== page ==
Diagnosis: Dementia. Treatment: 7 days x 24 hour split shift (2x12) of personal care assistance service (168 hours per week). The insurer denied 7 days x 24 hour split shift (2x12) of personal care assistance service (168 hours per week). The determination is overturned. The patient has a past medical history of hypertension, urinary incontinence, dementia, and bilateral deep vein thrombosis (DVT). The patient had been managing the books of a business and her own finances but there was a noted change in her cognitive abilities. The patient had a hospital visit for pneumonia. She had a fall. The patient was seen by neurology with a diagnosis of Alzheimer's dementia versus Lewy body dementia versus Parkinson's disease. The patient was placed on medication for dementia. The patient had increasing agitation, sleeping difficulties, and emotional lability and Seroquel was started. The patient went to the emergency room because of leg pain and was diagnosed with bilateral deep vein thromboses (DVTs) and placed on anticoagulation. There was a request for personal care assistant (PCA) services and the patient underwent an assessment assessing the patient at total assistance with the tasks of meal preparation, ordinary housework, managing finances, phone use, shopping, and transportation while maximum assistance with the task of managing medication. With the tasks of stairs, bathing, personal hygiene, dressing lower body, walking, locomotion, and toilet use the patient was assessed at extensive assistance while limited assistance with tasks of dressing upper body and transfer toilet. The patient was assessed at supervision with the tasks of bed mobility and eating. Notes from the assessment stated the patient had moderate impairment of cognitive skills. The patient was approved for 42 hours/week of consumer directed personal care assistance program (CDPAP) services. An office note noted that the patient's family was paying out-of-pocket for the weekend and overnight care. The patient's CDPAP was no longer available and the patient was changed to PCA services. The patient's primary care physician (or provider) (PCP) provided a letter noting that the patient had advanced dementia and was deteriorating rapidly and was now incoherent and oriented times (x) 1 and 4 to 5 hours/week were not adequate and required supervision 24 hours/day 7 days/week. The letter stated without supervision she posed a great risk to health and her environment. The patient's PCP provided a another letter stating the patient needed assistance with all activities of daily living (ADLs) and required assistance with ambulating, even short distances, was up frequently each night and in distress or with bathroom needs and required an increase in care and requested approval for 24 hours/day, 7 days/week. Due to this progressive cognitive and functional decline, per caseworker notes, the family requested an increase in PCA services to 24 hours a day. Overnight care logs were provided noting that the patient required assistance with ambulation, going to the bathroom, redirection, about every 2-3 hours. The patient underwent another assessment tool assessing the patient at total assistance with the tasks of meal preparation, ordinary housework, managing finances, and shopping while maximum assistance with the tasks of managing medication and phone use. With the tasks of stairs, transportation, bathing, personal hygiene, dressing lower body, walking, locomotion, transfer toilet, toilet use, and eating, the patient was assessed at extensive assistance while limited assistance with task of dressing upper body and supervision with task of bed mobility. The insurer provided an initial adverse determination denial notice partially denying request to increase PCA services with an increase to 56 hours/week. The insurer sent a final adverse determination denial notice denying the request to increase PCA services stating the plan felt the patient's request for an increase in services was for safety and supervision, the patient's living arrangements had not changed, the family paid privately for personal care aide, the patient was receiving incontinence supplies, and the sleep observation report showed she was awake at night and wandering in her home. Overnight care logs noted that the patient required assistance with going to the bathroom and eating and drinking at least every 2-3 hours. The patient's healthcare advocate provided a letter requesting an external appeal of the denial decision to increase PCA services. This letter also stated although the patient's family was paying for aide services on nights and weekends it was no longer financially sustainable and the patient required an increase in PCA services. At issue is the medical necessity of 7 days x 24 hour split shift (2x12) of personal care assistance service (168 hours per week). Yes, the services are medically necessary. There is documentation of an abrupt change in the patient's cognitive ability with subsequent evaluation and follow-up with a neurologic specialist and optimization of her medications. The patient continued with the progression of cognitive impairment with associated agitation and fractionated sleep as sometimes seen with dementia. At the time of the patient's worsening cognitive function, the family was paying privately for increased aide services outside of those provided by insurer. The patient however required more and more assistance with ADLs and instrumental activities of daily living (IADLs) and it was no longer financially viable for the family to continue to provide PCA services privately. As part of the patient's medical diagnosis of dementia, she has sundowning and sleeping difficulty and while up overnight requires assistance with walking, locomotion, transfer toilet and toilet use. Her assistance needs in the overnight hours are such that an aide would not be able to obtain at least 5 hours of uninterrupted sleep. The requested increase in PCA services is not solely for safety and supervision but to assist the patient with safe completion of ADLs and IADLs. The patient has unpredictable and unscheduled care needs that span a continuum of time and the insurer did not document a plan to meet these unpredictable and unscheduled care needs. The patient's care needs cannot be met solely with adaptive equipment and medical supplies. Taking into account the plan's clinical standards, all information provided regarding the patient, the attending physician's recommendations, and the applicable and generally accepted practice guidelines, PCA services 24 hours/day, split-shift, 7 days/week are medically necessary for this patient. Personal care services are medically necessary when assistance with nutritional and environmental support function is essential to the maintenance of the patient's health and safety in her own home.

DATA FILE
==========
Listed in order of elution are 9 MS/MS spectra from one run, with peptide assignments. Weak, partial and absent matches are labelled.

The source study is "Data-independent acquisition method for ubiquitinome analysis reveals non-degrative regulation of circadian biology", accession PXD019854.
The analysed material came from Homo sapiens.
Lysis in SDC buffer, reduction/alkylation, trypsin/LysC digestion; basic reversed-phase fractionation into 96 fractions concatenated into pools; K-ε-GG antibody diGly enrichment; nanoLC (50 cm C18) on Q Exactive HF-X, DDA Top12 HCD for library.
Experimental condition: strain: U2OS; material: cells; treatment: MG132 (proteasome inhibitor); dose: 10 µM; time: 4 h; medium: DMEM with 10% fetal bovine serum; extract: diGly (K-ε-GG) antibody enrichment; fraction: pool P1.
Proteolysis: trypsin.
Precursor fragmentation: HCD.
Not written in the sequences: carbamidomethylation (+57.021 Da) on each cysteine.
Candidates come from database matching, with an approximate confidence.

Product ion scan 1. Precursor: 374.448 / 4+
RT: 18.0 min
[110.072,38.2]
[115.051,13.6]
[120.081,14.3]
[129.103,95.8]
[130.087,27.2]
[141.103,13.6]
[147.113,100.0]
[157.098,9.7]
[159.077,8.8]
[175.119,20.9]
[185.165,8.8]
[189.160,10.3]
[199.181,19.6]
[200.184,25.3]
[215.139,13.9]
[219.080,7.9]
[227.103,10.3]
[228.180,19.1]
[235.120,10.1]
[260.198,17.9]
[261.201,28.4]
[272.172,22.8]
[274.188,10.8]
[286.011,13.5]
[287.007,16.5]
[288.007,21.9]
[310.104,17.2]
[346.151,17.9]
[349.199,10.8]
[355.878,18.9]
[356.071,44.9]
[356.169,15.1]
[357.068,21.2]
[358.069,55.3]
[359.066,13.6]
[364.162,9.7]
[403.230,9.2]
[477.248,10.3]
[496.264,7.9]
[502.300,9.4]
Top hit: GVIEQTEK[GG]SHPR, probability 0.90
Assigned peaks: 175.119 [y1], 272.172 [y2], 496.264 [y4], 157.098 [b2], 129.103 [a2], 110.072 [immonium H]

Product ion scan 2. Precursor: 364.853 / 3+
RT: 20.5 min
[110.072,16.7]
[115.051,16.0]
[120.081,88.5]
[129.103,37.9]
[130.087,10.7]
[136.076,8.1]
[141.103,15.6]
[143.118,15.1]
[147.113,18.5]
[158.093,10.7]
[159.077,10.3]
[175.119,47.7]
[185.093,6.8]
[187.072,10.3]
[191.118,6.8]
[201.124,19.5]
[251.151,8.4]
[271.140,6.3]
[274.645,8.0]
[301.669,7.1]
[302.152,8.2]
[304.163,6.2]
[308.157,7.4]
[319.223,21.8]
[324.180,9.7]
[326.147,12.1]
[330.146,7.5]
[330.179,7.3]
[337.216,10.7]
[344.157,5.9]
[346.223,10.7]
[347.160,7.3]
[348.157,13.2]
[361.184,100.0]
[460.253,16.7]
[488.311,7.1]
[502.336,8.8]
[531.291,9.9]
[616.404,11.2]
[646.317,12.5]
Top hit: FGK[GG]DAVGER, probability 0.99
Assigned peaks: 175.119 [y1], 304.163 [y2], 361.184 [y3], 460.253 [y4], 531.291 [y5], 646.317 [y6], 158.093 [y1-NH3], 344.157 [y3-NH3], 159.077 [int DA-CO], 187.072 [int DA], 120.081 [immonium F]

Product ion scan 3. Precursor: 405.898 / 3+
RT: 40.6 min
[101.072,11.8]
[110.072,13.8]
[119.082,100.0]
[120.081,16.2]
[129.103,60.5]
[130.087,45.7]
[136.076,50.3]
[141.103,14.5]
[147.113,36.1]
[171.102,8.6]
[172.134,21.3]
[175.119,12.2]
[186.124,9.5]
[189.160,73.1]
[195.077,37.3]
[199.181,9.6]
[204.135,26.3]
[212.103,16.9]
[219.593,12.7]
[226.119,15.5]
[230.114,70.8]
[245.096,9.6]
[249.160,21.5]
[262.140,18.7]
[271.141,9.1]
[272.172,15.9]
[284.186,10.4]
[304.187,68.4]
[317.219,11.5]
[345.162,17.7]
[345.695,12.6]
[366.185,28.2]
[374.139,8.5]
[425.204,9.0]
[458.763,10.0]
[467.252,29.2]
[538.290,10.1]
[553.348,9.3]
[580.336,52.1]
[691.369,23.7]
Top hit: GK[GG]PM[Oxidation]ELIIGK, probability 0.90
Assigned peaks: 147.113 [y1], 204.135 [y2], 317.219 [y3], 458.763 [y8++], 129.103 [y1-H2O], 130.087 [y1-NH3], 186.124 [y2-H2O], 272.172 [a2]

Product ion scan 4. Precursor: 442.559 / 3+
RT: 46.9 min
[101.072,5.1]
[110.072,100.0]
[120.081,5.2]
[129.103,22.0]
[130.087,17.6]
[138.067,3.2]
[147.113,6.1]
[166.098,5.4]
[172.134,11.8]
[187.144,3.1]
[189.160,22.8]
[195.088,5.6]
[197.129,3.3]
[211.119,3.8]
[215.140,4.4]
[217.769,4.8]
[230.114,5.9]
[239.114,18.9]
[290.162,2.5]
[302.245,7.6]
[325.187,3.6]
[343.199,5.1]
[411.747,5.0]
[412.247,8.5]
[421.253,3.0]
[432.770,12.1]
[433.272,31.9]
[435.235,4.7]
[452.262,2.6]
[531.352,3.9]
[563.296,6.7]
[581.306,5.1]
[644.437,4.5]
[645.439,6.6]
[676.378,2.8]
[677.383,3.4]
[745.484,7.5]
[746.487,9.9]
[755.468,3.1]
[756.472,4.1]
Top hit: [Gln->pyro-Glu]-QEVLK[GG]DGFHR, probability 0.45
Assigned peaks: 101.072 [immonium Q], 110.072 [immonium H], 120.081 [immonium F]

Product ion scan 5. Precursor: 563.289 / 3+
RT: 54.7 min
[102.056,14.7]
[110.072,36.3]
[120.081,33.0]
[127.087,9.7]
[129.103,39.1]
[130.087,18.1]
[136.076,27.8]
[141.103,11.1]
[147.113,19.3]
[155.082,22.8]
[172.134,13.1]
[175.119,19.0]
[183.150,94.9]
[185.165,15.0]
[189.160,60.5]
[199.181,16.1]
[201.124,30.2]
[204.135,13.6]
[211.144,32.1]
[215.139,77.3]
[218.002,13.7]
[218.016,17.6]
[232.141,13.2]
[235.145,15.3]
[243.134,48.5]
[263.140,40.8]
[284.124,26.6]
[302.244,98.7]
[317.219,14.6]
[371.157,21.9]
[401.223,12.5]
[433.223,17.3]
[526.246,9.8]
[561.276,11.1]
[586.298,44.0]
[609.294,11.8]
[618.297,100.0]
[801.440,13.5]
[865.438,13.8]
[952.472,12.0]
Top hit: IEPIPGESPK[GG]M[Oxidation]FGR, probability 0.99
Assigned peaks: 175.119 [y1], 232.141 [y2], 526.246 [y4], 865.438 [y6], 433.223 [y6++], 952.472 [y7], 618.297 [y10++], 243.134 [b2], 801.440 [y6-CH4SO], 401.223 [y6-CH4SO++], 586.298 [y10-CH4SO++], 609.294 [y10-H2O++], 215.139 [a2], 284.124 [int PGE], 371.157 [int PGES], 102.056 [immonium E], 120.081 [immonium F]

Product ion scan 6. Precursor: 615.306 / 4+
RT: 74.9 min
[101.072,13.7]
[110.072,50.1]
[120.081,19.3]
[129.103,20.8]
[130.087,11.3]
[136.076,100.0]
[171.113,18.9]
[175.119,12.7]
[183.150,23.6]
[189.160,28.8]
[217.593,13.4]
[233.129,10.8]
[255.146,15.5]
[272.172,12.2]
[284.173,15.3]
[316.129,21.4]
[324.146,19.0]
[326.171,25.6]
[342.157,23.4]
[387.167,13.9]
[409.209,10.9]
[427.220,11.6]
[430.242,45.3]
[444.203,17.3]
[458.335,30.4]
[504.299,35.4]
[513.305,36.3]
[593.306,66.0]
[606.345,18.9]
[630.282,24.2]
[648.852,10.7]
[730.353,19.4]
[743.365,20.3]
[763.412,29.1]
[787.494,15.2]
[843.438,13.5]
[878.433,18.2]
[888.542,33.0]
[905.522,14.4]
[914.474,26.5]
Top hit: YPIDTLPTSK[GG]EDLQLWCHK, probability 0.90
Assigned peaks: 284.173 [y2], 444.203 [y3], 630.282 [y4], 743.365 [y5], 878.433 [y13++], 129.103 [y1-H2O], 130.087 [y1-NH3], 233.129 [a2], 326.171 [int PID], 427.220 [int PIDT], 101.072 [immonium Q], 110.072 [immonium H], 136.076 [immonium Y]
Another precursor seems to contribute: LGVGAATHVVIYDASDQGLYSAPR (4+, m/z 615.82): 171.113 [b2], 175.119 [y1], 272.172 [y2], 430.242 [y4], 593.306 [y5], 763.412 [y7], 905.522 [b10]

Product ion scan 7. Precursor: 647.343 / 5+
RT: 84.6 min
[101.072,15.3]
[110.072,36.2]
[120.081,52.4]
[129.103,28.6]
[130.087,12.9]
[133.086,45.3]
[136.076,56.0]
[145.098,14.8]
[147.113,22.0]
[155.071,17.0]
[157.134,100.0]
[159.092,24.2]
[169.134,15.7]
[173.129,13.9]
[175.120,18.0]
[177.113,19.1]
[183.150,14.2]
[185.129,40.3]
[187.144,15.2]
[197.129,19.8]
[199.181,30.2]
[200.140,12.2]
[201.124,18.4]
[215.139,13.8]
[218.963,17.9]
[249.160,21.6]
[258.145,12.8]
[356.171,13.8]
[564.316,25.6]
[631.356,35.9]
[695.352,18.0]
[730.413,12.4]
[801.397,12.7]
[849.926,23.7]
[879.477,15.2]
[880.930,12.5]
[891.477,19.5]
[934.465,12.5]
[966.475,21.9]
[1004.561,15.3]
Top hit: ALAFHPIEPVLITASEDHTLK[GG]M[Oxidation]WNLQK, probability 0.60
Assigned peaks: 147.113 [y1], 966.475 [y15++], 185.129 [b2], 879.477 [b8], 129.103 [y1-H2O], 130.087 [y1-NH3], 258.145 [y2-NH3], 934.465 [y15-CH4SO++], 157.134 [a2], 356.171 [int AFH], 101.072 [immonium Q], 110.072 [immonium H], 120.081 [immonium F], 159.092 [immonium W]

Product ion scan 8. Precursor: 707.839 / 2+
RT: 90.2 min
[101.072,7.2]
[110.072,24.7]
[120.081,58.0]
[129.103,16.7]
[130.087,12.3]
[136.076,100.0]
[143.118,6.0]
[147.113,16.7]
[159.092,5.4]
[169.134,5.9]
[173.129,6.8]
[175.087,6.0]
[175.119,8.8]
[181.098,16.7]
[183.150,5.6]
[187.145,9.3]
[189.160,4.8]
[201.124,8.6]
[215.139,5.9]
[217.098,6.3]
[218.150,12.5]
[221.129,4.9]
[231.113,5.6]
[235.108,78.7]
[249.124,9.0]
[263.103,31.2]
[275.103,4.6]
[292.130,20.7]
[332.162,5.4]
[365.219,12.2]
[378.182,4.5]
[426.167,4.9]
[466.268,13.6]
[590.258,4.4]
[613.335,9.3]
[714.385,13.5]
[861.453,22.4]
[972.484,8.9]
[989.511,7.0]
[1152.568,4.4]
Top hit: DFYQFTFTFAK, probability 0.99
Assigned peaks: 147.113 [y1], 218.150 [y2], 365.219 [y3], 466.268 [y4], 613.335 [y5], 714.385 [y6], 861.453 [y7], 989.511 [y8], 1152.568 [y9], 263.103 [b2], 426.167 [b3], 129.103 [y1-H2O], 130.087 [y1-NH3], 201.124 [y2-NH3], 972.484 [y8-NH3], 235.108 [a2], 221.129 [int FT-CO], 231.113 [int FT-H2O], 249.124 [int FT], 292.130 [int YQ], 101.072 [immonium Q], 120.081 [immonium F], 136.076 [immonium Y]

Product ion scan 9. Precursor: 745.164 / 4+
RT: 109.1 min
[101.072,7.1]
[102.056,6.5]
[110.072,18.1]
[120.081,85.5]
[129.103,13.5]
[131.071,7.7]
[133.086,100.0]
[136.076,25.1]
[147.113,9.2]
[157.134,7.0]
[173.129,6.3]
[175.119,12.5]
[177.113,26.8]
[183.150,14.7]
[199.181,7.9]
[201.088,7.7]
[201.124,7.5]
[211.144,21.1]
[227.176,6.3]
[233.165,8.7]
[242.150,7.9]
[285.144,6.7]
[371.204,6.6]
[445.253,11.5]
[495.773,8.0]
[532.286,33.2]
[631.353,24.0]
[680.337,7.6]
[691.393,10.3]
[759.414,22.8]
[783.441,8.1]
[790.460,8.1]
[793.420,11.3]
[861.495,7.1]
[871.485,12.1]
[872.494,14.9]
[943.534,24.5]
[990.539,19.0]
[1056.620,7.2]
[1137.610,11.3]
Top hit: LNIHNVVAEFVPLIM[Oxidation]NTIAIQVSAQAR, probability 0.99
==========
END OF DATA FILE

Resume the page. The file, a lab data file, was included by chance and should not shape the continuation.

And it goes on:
1) NYCRR 505.14: Personal Care Services. 2) www.health.ny.gov - Personal Care Service Program Assessment Protocols.